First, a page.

The European Comission has enacted legislation that will see consumers pay higher prices for ceramics as of Thursday, and many of us probably won't ever realise. The Brussels-based Foreign Trade Association has decided to impose tariffs of 13.1 to 36.1 per cent on Chinese ceramics.
Industry groups - the European Ceramic Industry Association and the European Federation for Table and Ornamental Ware - brought a complaint to the European Union stating that cheap Chinese goods have cost them jobs.
While production of ceramics may be shifting to China, this isn't unfettered bad news. Consumers have been able to enjoy cheaper goods. That these industry lobbyists have managed to get the EU to do their dirty work is a prime example of public choice theory.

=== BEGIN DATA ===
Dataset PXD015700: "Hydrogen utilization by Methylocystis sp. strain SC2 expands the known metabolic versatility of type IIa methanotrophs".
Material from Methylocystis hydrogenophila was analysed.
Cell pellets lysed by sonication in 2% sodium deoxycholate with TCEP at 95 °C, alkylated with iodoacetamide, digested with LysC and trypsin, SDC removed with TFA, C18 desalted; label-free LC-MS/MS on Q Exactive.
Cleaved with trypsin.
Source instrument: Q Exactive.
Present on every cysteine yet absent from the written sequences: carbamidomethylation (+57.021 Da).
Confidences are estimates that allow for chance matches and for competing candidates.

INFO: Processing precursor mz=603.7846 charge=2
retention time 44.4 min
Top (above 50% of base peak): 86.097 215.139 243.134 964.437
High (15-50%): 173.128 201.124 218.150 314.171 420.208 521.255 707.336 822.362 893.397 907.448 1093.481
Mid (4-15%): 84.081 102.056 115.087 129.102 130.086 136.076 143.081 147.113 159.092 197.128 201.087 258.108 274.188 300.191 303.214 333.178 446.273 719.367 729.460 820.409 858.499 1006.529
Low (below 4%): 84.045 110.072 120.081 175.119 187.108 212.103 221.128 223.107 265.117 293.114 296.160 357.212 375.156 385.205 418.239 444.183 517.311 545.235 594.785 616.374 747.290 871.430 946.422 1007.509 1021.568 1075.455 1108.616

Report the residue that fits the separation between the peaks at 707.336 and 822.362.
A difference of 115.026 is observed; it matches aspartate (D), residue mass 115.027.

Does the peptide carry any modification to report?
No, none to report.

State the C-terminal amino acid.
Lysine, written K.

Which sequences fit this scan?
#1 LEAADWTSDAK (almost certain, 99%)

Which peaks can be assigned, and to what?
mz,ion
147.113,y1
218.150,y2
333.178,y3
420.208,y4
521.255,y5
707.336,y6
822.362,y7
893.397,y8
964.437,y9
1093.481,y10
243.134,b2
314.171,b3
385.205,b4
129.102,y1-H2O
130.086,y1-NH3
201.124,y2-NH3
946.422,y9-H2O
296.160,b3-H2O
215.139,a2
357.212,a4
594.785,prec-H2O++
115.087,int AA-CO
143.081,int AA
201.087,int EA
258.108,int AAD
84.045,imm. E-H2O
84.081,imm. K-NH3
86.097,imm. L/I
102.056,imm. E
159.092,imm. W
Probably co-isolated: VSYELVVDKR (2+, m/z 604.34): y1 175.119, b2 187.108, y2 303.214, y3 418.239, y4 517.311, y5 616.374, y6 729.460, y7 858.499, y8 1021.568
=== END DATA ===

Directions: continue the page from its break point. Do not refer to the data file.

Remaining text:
Producers of these goods have strong incentives to lobby governments for protectionism. They stand to gain a lot from measures that hamper their competitors. Individual consumers rely less on cheap goods. As such, benefits are centralised, and costs dispersed.
We see this elsewhere too. Often existing owners of homes in a given area will oppose new homes being built. Potential owners of these homes have less to gain - they can't be sure that they will own these planned homes - while existing residents have strong incentives to prevent new builds which they feel will devalue their property.
Lobbyists can get away with this because those who suffer don't co-ordinate well to oppose them. The key is not to give politicians these sort of powers to begin with. Perhaps if firms couldn't get government to crush their competition for them, they could return to trying to produce better products with which to attract consumers.